Coronary Thrombosis

Updated on: August 18, 2014

What is coronary thrombosis?

The heart receives blood via the coronary vessels. When a blood clot forms inside the coronary vessels, this is known as coronary thrombosis. In almost all cases, the blood clot is formed at a site of an already diseased coronary vessel. The heart is a very delicate organ and needs adequate amounts of blood to maintain its function. If the blood supply is blocked, a heart attack can occur.

Why does a thrombus occur in a coronary vessel?

In the majority of cases, the thrombosis occurs at a site where the coronary artery has already been narrowed or blocked. The coronary artery narrowing may be due to process of atherosclerosis or cholesterol plaque build up. Because the blood is unable to flow through the narrowed portion of the coronary artery, it slows down and starts to sticks to the vessel wall- eventually forming a blood clot.

What are symptoms of a coronary thrombus?

Most individuals with a coronary thrombus have symptoms which may include:

- chest pain

- sweating

- dizziness

- difficulty breathing or fast breathing

- chest palpitations (fast heart rate)

- nausea, vomiting

Who is at risk for a coronary thrombus?

Coronary thrombus is most common in individuals who:

- smoke

- are diabetic

- have uncontrolled blood pressure

- have high cholesterol levels

- have a family history of heart problems

- are obese

- who are inactive

How is a diagnosis of coronary thrombus made?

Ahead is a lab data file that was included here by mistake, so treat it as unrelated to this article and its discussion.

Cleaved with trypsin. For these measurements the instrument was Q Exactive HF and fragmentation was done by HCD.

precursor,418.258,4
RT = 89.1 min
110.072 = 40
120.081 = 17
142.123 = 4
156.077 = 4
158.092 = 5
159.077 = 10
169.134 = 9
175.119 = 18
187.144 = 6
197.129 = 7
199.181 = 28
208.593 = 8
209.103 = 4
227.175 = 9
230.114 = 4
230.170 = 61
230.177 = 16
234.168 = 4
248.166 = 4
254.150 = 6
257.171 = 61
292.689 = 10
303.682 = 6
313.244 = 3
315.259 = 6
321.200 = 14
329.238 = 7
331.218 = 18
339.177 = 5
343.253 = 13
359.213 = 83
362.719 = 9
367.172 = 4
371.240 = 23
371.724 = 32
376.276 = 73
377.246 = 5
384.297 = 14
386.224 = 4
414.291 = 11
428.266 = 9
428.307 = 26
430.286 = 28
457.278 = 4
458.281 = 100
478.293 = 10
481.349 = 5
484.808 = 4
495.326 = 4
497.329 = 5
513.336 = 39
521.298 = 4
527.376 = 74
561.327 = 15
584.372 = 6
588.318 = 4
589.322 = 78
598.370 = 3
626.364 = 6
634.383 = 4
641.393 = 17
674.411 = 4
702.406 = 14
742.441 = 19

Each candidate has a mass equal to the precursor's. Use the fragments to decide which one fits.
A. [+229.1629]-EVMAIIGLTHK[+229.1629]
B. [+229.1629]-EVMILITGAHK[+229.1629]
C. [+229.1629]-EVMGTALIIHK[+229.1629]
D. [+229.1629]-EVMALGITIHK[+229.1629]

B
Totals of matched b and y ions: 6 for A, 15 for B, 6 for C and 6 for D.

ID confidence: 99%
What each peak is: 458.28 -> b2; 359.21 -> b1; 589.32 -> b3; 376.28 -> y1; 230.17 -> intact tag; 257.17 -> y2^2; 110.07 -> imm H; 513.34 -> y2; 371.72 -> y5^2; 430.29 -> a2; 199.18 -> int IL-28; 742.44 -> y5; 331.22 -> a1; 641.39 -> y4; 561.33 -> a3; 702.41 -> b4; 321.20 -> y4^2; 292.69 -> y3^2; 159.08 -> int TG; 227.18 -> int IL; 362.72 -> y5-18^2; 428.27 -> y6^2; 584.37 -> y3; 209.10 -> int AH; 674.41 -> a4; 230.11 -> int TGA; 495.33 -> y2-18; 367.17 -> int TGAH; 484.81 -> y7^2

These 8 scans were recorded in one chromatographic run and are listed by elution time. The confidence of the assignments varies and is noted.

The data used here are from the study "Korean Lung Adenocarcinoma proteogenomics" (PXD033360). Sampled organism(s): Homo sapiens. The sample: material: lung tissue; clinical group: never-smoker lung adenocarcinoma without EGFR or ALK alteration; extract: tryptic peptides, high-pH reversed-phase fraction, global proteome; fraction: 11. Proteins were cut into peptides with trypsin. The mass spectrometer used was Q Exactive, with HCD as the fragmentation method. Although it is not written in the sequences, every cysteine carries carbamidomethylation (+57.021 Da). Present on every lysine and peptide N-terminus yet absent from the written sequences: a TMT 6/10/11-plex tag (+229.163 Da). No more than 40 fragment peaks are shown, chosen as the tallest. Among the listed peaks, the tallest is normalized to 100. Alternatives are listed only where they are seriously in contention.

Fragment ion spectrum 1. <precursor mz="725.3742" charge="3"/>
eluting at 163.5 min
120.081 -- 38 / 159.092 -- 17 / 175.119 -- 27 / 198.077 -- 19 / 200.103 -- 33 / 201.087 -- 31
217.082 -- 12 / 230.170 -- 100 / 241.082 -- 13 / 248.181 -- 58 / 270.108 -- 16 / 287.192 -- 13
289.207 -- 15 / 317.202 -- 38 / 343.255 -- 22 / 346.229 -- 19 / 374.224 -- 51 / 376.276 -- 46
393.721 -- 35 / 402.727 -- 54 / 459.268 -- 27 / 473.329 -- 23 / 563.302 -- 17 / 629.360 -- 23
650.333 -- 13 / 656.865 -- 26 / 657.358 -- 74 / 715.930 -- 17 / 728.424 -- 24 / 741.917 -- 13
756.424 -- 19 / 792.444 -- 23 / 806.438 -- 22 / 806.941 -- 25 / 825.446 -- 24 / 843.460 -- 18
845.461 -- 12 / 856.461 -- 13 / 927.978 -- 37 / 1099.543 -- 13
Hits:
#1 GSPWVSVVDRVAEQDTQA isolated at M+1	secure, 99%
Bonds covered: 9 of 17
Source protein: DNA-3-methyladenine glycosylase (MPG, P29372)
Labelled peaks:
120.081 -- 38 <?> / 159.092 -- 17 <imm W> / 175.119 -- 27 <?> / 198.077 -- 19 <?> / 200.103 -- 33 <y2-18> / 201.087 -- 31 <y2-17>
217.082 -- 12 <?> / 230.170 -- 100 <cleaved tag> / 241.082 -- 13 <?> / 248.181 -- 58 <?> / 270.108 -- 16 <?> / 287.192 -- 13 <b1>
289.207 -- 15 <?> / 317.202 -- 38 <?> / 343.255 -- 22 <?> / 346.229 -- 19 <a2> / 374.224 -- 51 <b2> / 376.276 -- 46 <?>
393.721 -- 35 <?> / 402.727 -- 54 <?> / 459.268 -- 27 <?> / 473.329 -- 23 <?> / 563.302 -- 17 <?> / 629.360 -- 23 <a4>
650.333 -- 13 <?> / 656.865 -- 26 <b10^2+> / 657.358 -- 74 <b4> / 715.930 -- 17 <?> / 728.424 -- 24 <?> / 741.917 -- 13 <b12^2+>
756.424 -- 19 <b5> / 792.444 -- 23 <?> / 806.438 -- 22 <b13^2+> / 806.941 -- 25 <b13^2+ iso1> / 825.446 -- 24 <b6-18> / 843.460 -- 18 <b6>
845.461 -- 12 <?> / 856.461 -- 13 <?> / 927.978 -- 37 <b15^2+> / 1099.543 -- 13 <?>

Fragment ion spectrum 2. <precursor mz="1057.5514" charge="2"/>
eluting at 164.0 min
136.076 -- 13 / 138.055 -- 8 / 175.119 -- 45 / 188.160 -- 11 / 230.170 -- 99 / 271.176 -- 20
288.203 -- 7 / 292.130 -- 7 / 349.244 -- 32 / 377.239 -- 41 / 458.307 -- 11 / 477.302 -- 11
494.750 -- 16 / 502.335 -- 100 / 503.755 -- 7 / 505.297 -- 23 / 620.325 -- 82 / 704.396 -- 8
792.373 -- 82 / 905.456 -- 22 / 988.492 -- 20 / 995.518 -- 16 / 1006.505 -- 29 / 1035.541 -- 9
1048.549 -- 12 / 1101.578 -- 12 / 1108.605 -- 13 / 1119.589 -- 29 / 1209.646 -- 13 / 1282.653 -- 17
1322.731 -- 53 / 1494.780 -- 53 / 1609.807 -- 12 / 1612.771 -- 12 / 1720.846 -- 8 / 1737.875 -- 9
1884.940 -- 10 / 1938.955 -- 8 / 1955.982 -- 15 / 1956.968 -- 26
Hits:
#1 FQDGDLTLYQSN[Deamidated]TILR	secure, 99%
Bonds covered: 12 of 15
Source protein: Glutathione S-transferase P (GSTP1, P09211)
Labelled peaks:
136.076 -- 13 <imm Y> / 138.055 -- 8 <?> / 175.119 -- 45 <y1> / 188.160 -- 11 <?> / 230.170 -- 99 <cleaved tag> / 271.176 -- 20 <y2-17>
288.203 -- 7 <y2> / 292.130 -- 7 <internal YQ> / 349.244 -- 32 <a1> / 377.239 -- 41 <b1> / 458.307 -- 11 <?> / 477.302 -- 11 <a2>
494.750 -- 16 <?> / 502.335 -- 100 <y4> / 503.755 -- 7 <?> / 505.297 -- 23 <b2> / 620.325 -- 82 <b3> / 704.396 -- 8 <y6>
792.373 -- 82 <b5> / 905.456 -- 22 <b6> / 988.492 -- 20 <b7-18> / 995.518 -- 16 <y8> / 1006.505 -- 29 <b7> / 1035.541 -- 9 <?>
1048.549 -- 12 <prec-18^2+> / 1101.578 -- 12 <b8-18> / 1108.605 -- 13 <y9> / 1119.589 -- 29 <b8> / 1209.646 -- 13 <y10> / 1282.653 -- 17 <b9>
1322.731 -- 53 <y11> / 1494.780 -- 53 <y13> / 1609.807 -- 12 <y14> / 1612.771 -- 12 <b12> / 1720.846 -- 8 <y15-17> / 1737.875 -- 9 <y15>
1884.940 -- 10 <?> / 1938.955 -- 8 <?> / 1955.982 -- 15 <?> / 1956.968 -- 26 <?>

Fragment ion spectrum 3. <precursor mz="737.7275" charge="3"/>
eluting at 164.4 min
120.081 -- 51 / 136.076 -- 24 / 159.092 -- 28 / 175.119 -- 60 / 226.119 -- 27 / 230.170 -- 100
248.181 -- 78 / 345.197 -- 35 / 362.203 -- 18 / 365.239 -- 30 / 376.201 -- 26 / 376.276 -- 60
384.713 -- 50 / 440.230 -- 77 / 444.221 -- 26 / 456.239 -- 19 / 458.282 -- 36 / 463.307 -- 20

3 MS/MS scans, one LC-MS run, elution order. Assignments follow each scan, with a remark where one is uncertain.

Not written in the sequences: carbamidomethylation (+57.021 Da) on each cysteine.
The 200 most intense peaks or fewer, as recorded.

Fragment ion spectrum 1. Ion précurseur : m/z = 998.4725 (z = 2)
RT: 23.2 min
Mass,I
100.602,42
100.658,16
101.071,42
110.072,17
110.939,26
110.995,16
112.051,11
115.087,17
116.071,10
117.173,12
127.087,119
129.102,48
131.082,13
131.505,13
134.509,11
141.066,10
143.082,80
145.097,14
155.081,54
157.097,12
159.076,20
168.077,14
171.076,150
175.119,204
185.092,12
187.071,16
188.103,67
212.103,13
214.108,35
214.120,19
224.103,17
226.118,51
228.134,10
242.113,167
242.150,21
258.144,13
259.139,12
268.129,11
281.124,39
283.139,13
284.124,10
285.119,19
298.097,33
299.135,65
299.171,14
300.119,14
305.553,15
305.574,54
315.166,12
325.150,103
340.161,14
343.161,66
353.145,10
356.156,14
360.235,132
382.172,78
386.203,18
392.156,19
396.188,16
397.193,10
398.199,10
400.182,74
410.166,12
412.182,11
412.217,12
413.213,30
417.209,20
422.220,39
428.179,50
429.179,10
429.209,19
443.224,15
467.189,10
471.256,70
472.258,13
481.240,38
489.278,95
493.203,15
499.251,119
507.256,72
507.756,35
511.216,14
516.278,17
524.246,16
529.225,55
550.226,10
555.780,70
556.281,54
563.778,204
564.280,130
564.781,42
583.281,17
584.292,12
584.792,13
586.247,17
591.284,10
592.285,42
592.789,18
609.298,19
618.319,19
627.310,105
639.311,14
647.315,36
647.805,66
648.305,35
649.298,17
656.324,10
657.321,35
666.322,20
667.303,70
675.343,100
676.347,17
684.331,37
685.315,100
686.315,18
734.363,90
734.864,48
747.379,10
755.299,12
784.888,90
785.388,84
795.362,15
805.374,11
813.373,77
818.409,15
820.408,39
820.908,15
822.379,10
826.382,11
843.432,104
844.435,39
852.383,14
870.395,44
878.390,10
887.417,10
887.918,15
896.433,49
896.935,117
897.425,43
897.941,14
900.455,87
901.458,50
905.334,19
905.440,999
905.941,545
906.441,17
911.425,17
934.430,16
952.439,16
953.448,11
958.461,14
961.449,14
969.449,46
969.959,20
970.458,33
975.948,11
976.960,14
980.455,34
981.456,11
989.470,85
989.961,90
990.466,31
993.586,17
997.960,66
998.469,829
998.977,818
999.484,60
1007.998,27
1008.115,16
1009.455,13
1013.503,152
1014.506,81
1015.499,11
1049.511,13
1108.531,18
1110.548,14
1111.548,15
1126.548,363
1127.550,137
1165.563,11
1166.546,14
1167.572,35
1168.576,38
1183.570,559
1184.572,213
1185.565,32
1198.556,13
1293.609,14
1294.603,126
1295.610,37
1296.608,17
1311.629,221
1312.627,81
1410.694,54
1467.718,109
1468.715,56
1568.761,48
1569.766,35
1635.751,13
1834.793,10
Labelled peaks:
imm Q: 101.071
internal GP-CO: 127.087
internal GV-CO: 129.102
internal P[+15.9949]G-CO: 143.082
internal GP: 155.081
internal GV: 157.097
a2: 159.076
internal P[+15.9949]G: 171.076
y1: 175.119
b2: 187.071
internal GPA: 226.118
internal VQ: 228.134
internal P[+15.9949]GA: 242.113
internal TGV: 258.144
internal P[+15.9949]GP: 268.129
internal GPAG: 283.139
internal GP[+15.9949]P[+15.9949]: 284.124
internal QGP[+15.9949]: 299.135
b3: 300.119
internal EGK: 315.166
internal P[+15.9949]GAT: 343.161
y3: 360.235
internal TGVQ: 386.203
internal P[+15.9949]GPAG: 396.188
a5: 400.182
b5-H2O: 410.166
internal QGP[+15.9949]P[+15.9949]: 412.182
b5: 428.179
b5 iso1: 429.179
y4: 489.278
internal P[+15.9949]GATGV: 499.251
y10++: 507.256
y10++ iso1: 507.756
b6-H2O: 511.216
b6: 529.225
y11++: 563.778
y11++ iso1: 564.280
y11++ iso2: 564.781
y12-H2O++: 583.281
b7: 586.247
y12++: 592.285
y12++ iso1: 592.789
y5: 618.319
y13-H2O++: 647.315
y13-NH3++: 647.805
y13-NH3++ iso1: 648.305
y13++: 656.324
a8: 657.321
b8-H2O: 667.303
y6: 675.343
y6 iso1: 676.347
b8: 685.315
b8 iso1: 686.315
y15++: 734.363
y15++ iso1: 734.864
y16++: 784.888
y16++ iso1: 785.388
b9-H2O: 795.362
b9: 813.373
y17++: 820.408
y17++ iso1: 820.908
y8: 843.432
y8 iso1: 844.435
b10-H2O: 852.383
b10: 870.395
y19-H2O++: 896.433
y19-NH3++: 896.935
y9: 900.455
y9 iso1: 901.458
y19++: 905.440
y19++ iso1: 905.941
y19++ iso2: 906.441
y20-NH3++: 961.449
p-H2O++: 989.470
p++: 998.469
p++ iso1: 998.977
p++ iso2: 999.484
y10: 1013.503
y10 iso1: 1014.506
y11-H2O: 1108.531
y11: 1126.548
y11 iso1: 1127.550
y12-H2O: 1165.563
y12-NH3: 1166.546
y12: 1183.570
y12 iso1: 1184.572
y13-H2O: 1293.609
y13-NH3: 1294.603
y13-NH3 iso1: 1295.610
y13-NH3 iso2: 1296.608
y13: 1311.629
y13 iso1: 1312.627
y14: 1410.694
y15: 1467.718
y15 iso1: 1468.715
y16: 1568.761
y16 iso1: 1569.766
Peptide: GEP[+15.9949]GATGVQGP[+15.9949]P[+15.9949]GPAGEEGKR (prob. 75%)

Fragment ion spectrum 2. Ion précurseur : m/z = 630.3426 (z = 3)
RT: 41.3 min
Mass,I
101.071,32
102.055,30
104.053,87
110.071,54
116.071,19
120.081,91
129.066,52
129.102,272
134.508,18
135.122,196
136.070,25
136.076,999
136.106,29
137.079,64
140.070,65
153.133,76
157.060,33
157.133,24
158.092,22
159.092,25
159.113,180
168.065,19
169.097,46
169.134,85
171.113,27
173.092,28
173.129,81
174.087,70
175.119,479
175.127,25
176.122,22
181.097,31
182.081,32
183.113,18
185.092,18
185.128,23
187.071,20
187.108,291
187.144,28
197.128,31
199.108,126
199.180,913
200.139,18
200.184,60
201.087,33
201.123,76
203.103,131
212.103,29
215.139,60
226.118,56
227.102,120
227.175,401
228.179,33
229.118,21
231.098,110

The features of chest pain may indicate a coronary thrombus but to confirm the diagnosis the physician will perform:

Blood work: Blood will be drawn at 8 hour intervals to detect the presence of a heart attack.

ECG: The electrocardiogram may reveal the presence of a new or old heart attack.

X ray: The chest x ray may reveal the presence of any heart failure.

ECHO: This ultrasound based test can assess the heart as it beats and determine not only the valve problems but also the force of contraction.

Cardiac catheterization: This test requires x rays and a dye which is injected into the heart vessels. It remains the gold standard for detection of a coronary thrombus and the presence of any coronary artery disease.

What is treatment of coronary thrombus?

Coronary thrombus can cause a heart attack so it is extremely important to get to a hospital as soon as possible. The immediate treatment of a coronary thrombus is:

- taking nitroglycerin tablets

- oxygen

- blood thinners

- Coronary artery angioplasty or stenting (essentially ballooning)

- open heart surgery

How can coronary thrombus be prevented?

The risks of coronary thrombus formation can be decreased by:

- being active, exercise regularly

- controlling blood sugar

- controlling blood pressure

- stop smoking

- avoid high fat diet

- control cholesterol levels

- take an aspirin every day

Which type of physician deals with coronary thrombus?

All heart problems are dealt by physicians who have added training in the field of cardiology. The physicians are known as cardiologists.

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